Previous studies demonstrated that some cases of BrS require 2 mutations on a single gene (cis).8 Furthermore, other studies demonstrated that the H558R-SCN5A polymorphism can modulate effects of mutants T512I and M1766L when expressed on the same construct.12,13 However, in our study, expression of the R282H-SCN5A mutation with the H558R-SCN5A polymorphism on the same hNav1.5 background (R282H-H558R-SCN5A) (2 μg) did not produce functional sodium channels (Figure 2B). Therefore, it is unlikely that the R282H-SCN5A mutation is somehow integrated into the same protein channel containing the H558R-SCN5A polymorphism when the mutations are present on separate SCN5A sequences. Furthermore, it is important to note that WT-SCN5A+R282H-H558R-SCN5A could not restore whole-cell sodium currents to WT levels alone (Figure 2B). Specifically, WT-SCN5A could not rescue R282H-H558R-SCN5A.
The β1-subunit also may influence protein trafficking as suggested by Biskup et al.14 However, coexpressing the β1-subunit with WT-SCN5A+R282H-SCN5A or H558R-SCN5A+R282H-SCN5A did not significantly alter the principal finding of the study that only H558R-SCN5A was capable of restoring the function of the R282H-SCN5A mutation (data not shown).
The whole-cell peak current density of heterologously expressed proteins often is criticized because it assumes a correlation between the amount of DNA transfected and the amount of current and/or protein produced. Therefore, the apparent restoration of R282H-SCN5A by H558R-SCN5A could be a result of greater transfection efficiency of H558R-SCN5A and reduced efficiency of R282H-SCN5A. Transfecting cells with either 1 μg WT-SCN5A or 1 μg H558R-SCN5A produced significantly less peak current densities (−322±28 and −332±34 pA/pF, respectively) compared with 2 μg WT-SCN5A (−595±55 pA/pF), which corresponds to a 45% reduction in peak current density (Figure 2C). These results suggest that whole-cell peak current densities of H558R-SCN5A and WT-SCN5A are related to the amount of DNA transfected.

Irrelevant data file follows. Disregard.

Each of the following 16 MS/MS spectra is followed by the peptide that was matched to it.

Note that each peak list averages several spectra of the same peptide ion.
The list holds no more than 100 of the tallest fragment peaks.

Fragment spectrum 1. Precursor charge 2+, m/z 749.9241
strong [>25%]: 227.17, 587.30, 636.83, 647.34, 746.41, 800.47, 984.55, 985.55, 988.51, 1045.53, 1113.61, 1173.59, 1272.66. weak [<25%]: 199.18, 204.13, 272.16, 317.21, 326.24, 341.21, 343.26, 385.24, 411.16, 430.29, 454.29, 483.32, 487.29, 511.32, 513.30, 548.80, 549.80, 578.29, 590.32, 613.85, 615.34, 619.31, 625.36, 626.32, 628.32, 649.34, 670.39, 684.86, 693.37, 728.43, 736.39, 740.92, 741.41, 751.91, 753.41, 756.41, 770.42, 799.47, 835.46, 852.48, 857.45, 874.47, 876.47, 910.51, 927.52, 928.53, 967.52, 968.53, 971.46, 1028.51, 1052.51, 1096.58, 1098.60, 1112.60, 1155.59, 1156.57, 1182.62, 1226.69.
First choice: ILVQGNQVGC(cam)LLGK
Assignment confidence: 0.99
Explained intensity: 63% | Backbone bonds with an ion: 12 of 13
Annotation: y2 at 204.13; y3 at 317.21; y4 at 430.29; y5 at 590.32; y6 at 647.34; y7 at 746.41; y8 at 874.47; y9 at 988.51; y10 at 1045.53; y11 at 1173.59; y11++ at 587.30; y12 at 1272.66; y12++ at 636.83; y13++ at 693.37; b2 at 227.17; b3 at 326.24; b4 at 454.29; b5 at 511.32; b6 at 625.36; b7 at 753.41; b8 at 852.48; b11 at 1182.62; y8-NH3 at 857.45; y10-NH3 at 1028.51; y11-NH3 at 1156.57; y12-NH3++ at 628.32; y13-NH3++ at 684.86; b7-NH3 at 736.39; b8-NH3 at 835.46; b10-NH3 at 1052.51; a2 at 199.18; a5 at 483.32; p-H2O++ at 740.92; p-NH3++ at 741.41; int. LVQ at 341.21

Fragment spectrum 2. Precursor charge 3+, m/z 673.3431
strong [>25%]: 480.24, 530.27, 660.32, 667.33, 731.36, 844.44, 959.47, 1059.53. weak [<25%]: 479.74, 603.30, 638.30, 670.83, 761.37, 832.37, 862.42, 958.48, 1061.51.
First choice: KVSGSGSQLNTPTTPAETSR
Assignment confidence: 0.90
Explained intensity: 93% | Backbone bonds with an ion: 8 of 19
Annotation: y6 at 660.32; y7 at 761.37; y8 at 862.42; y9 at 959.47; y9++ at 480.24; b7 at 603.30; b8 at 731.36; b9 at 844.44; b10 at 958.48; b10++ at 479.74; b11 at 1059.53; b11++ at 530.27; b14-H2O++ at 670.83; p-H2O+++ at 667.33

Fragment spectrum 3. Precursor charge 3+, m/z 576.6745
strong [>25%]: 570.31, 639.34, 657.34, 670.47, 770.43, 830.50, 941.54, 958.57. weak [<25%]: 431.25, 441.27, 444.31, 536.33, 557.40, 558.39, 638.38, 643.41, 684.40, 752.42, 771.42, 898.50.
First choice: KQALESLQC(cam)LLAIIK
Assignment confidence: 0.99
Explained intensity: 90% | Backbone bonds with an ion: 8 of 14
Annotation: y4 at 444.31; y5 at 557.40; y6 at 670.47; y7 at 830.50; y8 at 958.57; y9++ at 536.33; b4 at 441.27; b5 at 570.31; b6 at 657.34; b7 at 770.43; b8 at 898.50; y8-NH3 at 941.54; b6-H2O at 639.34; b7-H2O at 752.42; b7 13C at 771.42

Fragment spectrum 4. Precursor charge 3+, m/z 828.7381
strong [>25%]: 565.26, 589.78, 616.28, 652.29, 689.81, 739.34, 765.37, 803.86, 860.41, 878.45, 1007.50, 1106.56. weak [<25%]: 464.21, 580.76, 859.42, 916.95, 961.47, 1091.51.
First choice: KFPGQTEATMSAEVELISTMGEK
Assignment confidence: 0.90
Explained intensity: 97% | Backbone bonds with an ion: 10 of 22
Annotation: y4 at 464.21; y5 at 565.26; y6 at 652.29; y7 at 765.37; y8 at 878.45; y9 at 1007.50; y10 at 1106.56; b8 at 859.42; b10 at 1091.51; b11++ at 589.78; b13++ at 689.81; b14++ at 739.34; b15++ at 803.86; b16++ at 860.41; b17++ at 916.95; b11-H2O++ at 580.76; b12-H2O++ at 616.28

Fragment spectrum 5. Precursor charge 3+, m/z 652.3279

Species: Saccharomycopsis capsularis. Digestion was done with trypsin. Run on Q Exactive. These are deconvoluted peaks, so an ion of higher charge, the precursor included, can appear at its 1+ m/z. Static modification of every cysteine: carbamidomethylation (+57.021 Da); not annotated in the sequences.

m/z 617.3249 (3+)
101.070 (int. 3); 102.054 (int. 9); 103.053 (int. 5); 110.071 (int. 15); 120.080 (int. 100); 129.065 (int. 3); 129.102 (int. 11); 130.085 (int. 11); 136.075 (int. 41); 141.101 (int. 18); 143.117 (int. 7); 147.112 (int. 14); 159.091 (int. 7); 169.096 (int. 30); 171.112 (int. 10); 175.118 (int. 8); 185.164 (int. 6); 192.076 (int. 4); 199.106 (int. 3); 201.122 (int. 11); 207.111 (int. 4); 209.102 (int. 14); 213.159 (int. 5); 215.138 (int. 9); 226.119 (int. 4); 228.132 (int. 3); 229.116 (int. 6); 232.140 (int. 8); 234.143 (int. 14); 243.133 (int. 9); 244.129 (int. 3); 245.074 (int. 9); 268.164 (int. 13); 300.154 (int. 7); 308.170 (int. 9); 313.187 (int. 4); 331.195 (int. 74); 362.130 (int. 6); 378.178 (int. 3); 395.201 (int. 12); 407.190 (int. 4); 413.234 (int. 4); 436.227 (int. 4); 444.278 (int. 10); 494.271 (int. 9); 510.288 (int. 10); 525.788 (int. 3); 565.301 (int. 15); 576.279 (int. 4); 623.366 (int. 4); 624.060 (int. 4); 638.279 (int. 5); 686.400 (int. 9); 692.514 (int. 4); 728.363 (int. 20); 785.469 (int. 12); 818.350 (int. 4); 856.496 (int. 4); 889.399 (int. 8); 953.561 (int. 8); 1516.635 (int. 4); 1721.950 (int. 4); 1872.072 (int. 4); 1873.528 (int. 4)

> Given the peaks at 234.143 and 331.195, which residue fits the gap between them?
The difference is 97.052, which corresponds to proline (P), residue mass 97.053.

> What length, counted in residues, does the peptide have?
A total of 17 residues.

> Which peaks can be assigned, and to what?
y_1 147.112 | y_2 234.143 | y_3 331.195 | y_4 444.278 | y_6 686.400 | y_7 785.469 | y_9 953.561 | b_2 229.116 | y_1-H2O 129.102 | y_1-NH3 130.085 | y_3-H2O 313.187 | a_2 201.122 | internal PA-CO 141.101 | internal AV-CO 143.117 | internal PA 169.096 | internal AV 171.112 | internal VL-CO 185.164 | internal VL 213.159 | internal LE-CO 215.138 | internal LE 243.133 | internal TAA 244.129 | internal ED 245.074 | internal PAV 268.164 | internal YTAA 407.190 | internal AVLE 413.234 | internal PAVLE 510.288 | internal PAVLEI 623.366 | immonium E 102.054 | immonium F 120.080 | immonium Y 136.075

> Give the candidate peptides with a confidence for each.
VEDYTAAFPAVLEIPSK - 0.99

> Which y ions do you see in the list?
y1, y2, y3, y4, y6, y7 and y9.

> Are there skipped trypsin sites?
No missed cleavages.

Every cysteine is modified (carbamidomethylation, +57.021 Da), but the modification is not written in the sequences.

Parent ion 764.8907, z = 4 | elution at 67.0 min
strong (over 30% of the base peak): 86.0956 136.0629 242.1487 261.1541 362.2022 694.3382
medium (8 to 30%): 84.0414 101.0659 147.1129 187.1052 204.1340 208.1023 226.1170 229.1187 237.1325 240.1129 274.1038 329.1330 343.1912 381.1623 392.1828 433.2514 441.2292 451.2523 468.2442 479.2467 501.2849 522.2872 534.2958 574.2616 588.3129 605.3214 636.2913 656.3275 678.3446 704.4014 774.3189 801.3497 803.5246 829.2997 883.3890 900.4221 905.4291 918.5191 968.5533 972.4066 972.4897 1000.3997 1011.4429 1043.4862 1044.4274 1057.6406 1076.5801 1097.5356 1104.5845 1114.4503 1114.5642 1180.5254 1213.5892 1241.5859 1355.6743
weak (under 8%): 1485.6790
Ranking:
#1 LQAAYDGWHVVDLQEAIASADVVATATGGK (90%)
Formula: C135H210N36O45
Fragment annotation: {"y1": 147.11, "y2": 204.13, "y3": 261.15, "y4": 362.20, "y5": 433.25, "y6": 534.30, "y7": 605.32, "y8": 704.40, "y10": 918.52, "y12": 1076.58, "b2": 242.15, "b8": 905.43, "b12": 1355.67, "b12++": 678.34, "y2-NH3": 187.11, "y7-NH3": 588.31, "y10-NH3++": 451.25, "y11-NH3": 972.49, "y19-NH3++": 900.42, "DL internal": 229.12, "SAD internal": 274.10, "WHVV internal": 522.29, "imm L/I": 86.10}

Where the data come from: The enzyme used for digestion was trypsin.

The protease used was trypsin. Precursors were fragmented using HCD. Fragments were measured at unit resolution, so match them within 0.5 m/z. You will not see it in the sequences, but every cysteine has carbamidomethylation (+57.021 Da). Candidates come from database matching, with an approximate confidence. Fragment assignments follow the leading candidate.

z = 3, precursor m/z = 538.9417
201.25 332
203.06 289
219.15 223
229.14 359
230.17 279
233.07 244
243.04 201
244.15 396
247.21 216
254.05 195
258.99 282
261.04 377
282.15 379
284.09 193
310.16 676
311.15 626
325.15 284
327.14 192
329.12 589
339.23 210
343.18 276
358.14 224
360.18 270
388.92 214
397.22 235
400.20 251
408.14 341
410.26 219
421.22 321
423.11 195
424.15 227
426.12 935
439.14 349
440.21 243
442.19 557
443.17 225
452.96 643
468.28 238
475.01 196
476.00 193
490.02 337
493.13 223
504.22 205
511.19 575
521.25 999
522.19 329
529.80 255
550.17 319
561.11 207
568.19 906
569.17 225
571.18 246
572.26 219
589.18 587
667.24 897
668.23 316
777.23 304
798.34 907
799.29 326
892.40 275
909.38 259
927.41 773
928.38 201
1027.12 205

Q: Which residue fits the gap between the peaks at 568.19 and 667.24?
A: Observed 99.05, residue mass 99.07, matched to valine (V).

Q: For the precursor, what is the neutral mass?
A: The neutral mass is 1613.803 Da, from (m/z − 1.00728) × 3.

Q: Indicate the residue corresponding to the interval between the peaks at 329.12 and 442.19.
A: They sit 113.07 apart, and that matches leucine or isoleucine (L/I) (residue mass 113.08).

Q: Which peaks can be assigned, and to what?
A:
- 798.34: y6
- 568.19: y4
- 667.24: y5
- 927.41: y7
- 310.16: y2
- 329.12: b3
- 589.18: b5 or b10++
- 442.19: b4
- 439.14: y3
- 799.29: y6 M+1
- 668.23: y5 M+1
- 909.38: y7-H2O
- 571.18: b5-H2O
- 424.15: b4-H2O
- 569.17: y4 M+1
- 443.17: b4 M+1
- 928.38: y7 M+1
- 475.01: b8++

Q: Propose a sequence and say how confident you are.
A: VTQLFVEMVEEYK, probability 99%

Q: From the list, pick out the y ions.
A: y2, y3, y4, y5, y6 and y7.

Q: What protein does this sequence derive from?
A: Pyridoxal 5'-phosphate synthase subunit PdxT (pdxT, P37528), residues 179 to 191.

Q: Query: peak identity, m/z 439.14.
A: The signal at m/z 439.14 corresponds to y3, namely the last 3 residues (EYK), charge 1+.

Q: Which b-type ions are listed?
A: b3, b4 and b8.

Concentration of H558R-SCN5A Determines R282H-SCN5A Rescue
To further verify the correlation between the amount of DNA transfected and current density and to determine the relationship of R282H-SCN5A rescue by H558R-SCN5A, 1.5 μg R282H-SCN5A was coexpressed with 0.5 μg H558R-SCN5A. Peak current density was reduced by 54.8% to −231±22 pA/pF (P=9×10−5) under these conditions (Figure 2C). These data suggest that there is a 1:1 ratio between the concentration of H558R-SCN5A channels and R282H-SCN5A channels because when the amount of H558R-SCN5A is reduced by half, the peak current density decreases by ≈50% regardless of increases in R282H-SCN5A. These data also are consistent with the aforementioned findings in which 1 μg H558R-SCN5A and 1 μg R282H-SCN5A produced peak current densities similar to 2 μg WT-SCN5A. Therefore, these data suggest that the H558R-SCN5A protein interacts with the R282H-SCN5A protein because the concentration of H558R-SCN5A protein is the limiting factor underlying the peak whole-cell current density.
R282H-SCN5A Protein Trafficking
To determine whether the R282H-SCN5A mutation is a functional or trafficking mutation, the R282H mutation was created on the SCN5A-FLAG construct in which the tag epitope FLAG was inserted in the S5-to-S6 extracellular loop of domain 1.11 Confocal immunofluorescence revealed that R282H-SCN5A-FLAG staining produces protein localized in internalized compartments of a representative cell (Figure 3A). Likewise, coexpressing WT-SCN5A+R282H-SCN5A-FLAG revealed FLAG staining in internalized compartments, consistent with the inability of WT-SCN5A to rescue R282H-SCN5A. Importantly, coexpressing H558R-SCN5A+ R282H-SCN5A-FLAG resulted in significant FLAG staining in internalized compartments of the cell and around the perimeter of the cell (Figure 3C). Summary data in Figure 3D demonstrate that the average fluorescence intensity per unit area in the membrane divided by the average fluorescence intensity per unit area in intracellular compartments (membrane to intracellular fluorescence ratio) is significantly reduced in the R282H-SCN5A and WT-SCN5A+R282H-SCN5A-FLAG groups compared with the H558R-SCN5A+R282H-SCN5A-FLAG group (n=10 for all groups; P=6×10−6), consistent with R282H-SCN5A rescue by H558R-SCN5A. These data demonstrate that R282H-SCN5A-FLAG produces a trafficking-deficient protein that is rescued only when H558R-SCN5A also is present in the cell. However, it was still unclear whether the rescued R282H-SCN5A produced functional protein in the membrane.